We continue to look for innovative ways to help the South Los Angeles community — and communities like ours — get through these difficult times. We support the organizations that are strategically focused on facilitating peaceful protests. We can work with our elected officials to reform our legal system. Let’s put pressure on CEOs, news organization executives, district attorneys, and community leaders to unite around implementing policies and laws that prevent senseless deaths from ever happening again.

If you’re able to peacefully protest and use your voice, please do. We can support the people on the front lines of change. Organizations you can support and ways to get involved are listed below. Collectively, we can move mountains.

We hear you. We see you. We love you. We stand with you.

—Team Plug In South LA

Stand Up and Support Your Community





Plug In South LA Accelerator – Kick Off Meeting

Plug-In Lunch and Learns are designed to help cultivate the next generation of founders and entrepreneurs in Los Angeles. Our meetings and workshops take place in South LA and around Los Angeles at leading VC firms, corporations, entertainment, and digital media studios . If you’d like to be a featured presenter at one our programs, please get in touch by providing the information below. We’ll review and get in touch if we think we can help.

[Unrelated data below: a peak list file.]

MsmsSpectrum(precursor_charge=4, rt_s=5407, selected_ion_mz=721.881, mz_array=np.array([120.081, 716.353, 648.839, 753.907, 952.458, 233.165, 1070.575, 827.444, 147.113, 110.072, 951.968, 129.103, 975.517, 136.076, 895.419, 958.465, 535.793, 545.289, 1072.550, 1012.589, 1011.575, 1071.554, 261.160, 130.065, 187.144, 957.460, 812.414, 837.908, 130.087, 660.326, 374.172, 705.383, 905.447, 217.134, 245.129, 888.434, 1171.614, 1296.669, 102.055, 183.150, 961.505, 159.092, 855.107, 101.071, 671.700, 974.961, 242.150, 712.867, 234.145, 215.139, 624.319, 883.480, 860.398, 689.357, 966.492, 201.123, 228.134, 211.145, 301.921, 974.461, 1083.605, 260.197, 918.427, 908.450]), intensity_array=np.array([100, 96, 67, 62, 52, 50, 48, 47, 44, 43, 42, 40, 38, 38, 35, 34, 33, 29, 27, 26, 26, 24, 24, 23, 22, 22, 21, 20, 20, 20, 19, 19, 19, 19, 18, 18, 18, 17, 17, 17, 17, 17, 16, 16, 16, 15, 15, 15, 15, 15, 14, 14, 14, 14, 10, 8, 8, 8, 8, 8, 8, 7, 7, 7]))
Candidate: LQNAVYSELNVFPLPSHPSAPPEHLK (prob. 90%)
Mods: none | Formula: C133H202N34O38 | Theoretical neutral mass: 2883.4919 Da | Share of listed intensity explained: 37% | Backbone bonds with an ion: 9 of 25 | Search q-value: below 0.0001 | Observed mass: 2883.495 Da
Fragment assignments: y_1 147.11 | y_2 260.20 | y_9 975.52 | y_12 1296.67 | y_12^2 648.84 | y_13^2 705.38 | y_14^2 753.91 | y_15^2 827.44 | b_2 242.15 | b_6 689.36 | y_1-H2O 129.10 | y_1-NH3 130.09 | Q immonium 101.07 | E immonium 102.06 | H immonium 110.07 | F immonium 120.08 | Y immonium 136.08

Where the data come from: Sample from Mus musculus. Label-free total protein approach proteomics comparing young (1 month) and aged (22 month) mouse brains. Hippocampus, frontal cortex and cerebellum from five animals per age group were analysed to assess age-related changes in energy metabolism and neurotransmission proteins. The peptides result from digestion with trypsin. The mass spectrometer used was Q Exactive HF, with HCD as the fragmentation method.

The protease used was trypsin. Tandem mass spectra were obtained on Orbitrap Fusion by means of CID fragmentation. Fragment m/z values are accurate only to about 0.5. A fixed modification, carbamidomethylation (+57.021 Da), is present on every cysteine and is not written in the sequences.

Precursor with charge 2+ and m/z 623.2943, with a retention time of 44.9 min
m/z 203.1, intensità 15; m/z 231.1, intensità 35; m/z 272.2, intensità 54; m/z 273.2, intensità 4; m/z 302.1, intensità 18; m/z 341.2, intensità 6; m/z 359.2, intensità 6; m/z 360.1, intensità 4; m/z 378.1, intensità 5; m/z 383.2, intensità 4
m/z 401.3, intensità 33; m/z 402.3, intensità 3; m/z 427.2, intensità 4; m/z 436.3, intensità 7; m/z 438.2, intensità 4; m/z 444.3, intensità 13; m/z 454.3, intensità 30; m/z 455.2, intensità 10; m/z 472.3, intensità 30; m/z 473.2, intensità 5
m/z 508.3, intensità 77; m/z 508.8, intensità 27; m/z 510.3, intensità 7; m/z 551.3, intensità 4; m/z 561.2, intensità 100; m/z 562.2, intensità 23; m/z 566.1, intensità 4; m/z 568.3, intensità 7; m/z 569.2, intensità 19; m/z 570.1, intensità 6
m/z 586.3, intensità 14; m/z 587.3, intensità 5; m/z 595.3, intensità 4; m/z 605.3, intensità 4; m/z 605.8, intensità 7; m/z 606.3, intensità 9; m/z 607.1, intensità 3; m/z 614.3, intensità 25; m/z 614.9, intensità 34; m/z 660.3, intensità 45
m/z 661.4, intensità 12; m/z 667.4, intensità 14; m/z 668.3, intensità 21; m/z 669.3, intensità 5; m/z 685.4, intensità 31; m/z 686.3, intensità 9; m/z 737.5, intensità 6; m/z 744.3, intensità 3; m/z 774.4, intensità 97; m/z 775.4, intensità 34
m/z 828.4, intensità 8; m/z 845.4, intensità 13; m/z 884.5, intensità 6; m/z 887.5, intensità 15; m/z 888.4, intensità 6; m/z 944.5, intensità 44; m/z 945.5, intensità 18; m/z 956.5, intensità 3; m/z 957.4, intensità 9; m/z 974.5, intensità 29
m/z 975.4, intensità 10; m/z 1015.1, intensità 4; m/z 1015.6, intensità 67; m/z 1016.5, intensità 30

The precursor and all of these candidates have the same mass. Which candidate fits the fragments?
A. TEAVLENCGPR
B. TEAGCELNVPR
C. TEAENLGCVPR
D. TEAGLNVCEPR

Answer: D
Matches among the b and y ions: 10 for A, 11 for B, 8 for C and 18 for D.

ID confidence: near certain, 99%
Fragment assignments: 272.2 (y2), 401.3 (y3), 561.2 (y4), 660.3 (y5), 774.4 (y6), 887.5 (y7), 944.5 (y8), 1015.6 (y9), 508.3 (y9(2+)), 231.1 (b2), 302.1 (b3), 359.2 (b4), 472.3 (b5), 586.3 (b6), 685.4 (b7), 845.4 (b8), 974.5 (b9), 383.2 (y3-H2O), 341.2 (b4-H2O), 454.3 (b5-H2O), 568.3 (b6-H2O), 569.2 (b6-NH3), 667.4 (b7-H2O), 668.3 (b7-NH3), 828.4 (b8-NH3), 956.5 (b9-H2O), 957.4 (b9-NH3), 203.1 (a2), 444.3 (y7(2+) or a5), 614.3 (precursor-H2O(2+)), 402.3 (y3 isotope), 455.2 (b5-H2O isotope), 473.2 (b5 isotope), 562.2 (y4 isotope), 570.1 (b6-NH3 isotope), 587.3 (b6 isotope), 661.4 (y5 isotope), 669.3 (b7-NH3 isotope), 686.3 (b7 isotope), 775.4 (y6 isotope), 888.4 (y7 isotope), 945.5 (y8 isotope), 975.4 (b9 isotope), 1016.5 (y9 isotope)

Meet 4thMVMT’s Karim Webb at Urban Tech Connect

Karim Webb is CEO of 4thMVMT, a Los Angeles based firm that seeks, vets, trains, finances and partners with individuals from “underserved communities” to own and operate competitive retail businesses. 
The primary goal of 4thMVMT is to cultivate human potential through empowering people, providing new solutions, and fostering well-being while building community, improving outcomes, and engaging culture in an authentic and impactful way.

Webb’s entrepreneurial experience and history of engagement within “at-risk youth” in Los Angeles has lead him to his true life purpose, philanthropic work promoting leadership development and entry-level employment as a gateway to a fulfilled life. 
Karim believes opportunity and progress do not just happen but that working toward creating even the smallest ripple is capable of causing a wave of positive results. And under his leadership, Webb’s Team Members have learned to activate possibility in their lives by exercising their muscle of excellence.

Webb is also Co-Owner and Operations Partner of PCF Restaurant Management, a multi-unit franchisee of Buffalo Wild Wings. Beyond Buffalo Wild Wings and 4thMVMT, Karim is an advisor to the Multicultural Foodservice & Hospitality Alliance (MFHA) and holds a number of Board positions including the California Community Foundation, the Brotherhood Crusade, Everytable, and the Living Through Giving Foundation: Hashtag Lunchbag.


Meet AI LA Community’s Todd Terrazas at Urban Tech Connect

Todd Terrazas is a social entrepreneur, collaboration catalyst, and the President of the AI LA Community. Prior to creating AI LA, Todd founded Brainitch — a social enterprise developing an emergency response system for music festivals and large gatherings. The company evolved into custom development for clients where he pioneered the use of chat bots for musicians and live events, and created a consumer research chat bot named H.A.N.S. Todd exited his company to pursue a more meaningful endeavor: the AI LA Community.